WASHINGTON - Among the promises of the health reform law -- now in the hands of the Supreme Court -- is affordable insurance for millions of low- and middle-income Americans.
But delivering on that promise won't be free.
The federal government is set to spend more than $1 trillion over the next decade to subsidize coverage and to expand eligibility for Medicaid.
And to pay for it, the law imposes a slew of cuts in federal health care spending, as well as a number of taxes, fees and penalties.
Those taxes will be paid by health sector companies and hospitals; employers and consumers.
Individuals who will help foot the tab -- directly or indirectly -- include very high-income households, those with very generous health benefits at work, those who opt to remain uninsured and those who love a good indoor tan.
Medicare surtax: Starting in 2013, many individuals making more than $200,000 a year ($250,000 if married) will start paying more into Medicare.
The health reform law changes the Medicare tax in two ways: It adds a surtax on wage income above a certain level, and it creates a new Medicare tax on investment income.
Some high-income households will only be subject to one of those changes, and some will be subject to both.
Starting next year, high-income individuals will pay another 0.9 percentage points on their earned income over $200,000 ($250,000 if married). That's on top of the 1.45% they currently pay on all of their wages.
For those with investment income, they also could be subject to a new 3.8% tax on at least a portion of their capital gains and dividends.
New mandate to buy insurance: Starting in 2014, individuals must be insured or pay a penalty.
The amount of the penalty rises annually from 2014 to 2016 and is adjusted for inflation thereafter.
In 2014, the penalty will be no more than $285 per family or 1% of income, whichever is greater. In 2015, the cap rises to $975 or 2% of income. And by 2016, the penalty would be up to $2,085 per family or 2.5% of income, whichever is greater.
The dollar amounts for a single adult would be $95, $325 and then $625 during that same time period.
There are, however, are a number of exemptions. For instance, the penalty will be waived for people with very low incomes who are members of certain religious groups, or who face insurance premiums that would exceed 8% of family income even after including employer contributions and federal subsidies.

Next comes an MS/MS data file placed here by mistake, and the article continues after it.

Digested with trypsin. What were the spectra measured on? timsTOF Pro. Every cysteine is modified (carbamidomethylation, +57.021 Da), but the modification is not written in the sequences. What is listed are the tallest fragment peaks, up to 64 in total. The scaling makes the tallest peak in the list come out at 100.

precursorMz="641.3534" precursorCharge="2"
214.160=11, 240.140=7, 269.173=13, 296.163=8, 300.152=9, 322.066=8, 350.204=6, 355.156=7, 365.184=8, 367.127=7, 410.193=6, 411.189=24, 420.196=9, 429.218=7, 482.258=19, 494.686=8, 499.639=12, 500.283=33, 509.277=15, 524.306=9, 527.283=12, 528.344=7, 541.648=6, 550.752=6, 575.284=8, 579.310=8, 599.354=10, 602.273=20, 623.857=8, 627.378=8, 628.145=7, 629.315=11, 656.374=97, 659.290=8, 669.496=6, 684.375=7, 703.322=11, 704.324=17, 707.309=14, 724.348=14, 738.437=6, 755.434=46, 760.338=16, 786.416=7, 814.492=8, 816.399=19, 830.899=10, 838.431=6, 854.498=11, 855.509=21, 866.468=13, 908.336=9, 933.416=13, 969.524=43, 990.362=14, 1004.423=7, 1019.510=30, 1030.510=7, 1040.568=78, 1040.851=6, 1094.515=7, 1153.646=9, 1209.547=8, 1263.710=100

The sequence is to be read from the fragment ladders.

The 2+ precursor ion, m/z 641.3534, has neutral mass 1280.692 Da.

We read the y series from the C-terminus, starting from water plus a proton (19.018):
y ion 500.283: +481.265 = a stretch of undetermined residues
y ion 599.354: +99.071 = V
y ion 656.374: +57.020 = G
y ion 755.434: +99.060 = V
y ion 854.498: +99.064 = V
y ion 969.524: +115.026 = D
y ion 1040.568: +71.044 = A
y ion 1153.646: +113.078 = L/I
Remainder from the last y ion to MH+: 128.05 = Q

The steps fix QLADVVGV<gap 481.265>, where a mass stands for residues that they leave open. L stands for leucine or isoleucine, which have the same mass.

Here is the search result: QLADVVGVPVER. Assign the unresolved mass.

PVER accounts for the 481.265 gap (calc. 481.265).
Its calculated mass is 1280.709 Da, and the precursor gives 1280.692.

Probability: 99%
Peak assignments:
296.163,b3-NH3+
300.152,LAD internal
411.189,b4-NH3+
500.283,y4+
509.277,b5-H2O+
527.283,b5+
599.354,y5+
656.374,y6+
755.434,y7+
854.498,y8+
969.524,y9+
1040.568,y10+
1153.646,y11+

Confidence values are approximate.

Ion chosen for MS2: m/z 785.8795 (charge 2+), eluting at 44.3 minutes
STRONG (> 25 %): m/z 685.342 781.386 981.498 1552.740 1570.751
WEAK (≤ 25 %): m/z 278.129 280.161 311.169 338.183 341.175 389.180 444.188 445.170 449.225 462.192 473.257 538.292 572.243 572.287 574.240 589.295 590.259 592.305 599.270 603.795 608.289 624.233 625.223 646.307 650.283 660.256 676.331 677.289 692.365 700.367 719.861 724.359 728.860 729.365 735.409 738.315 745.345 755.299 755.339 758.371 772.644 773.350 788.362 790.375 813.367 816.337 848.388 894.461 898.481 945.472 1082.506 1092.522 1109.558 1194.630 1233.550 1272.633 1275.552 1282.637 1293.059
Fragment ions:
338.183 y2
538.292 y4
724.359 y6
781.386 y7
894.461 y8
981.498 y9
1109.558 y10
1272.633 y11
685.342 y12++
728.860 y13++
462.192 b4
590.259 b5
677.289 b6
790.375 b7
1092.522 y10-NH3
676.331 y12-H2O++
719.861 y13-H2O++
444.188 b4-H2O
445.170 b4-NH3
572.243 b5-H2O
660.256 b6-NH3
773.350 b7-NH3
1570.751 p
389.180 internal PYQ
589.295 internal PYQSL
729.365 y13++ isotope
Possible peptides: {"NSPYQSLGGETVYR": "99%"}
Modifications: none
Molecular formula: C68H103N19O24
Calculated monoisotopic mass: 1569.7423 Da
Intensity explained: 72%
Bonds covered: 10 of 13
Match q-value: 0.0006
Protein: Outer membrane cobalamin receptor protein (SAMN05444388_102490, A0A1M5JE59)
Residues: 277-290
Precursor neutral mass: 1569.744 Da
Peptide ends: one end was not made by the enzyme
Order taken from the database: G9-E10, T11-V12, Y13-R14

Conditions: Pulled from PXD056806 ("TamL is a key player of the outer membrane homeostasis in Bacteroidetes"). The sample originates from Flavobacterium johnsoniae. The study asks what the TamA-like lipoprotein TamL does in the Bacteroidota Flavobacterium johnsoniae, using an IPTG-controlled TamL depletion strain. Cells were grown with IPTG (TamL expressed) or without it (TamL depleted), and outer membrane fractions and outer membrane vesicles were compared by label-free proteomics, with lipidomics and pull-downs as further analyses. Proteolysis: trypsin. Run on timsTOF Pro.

For more on how the mandate works, check out this flow chart from the Kaiser Family Foundation.
Many believe that if the Supreme Court strikes down any single provision in the health reform law, it could be the mandate.
New tax on high-cost employer plans: Starting in 2018, insurers of employer-sponsored plans -- or companies that self-insure their own plans -- will be subject to an excise tax if their plan cost tops $10,200 for individual coverage and $27,500 for family coverage. (Thresholds are higher for plans covering retirees and workers in high-risk jobs.)
The theory is that the so-called "Cadillac tax" will encourage companies to choose lower cost plans, and that will free up money to pay workers higher, taxable wages. That, in turn, boosts revenue paid into federal coffers.
Roughly 60% of large employers -- those with more than 500 employees -- believe their plans would trigger the tax unless they take action to avoid it, according to a 2011 survey by Mercer, a human resources consulting firm.
About half of those employers, however, don't think they will be able to get the value of their plan below the threshold.
"While some employers offer high-cost plans because generous benefits are part of their attraction and retention strategy, others have high-cost plans simply because they have an older or less healthy workforce or are located in a high-cost area," Mercer wrote in its survey analysis.
Cap on flexible spending accounts: Starting in 2013, the tax-deductible amount a worker may contribute to a flexible spending plan will be set at $2,500 and adjusted for inflation thereafter.
Currently there is no official limit, but employers set one for each plan.
Money contributed to FSAs may be used to pay for qualified health expenses but generally must be spent during the calendar year.
And in 2011, the law narrowed the list of qualified expenses that an FSA could pay for.
Penalty for misuse of health spending accounts: The health reform law imposed a 20% penalty for the use of a health spending account to pay for non-qualified expenses.
That provision went into effect in 2011.
Money a worker contributes to an HSA is tax deductible, while money his employer contributes to his account is tax-free. Interest and gains earned on the money invested can grow tax-free, and there is no time
requirement on when the money must be used. But to qualify for an HSA, a worker must be enrolled in a high-deductible health insurance plan.
Higher threshold on medical deductions: Currently, if your medical expenses exceed 7.5% of your adjusted gross income, you may deduct the amount above 7.5%. Starting next year, however, you will only be allowed to deduct the amount above 10% of AGI.
That increase, however, is waived for tax years 2013 through 2016 for anyone 65 and older.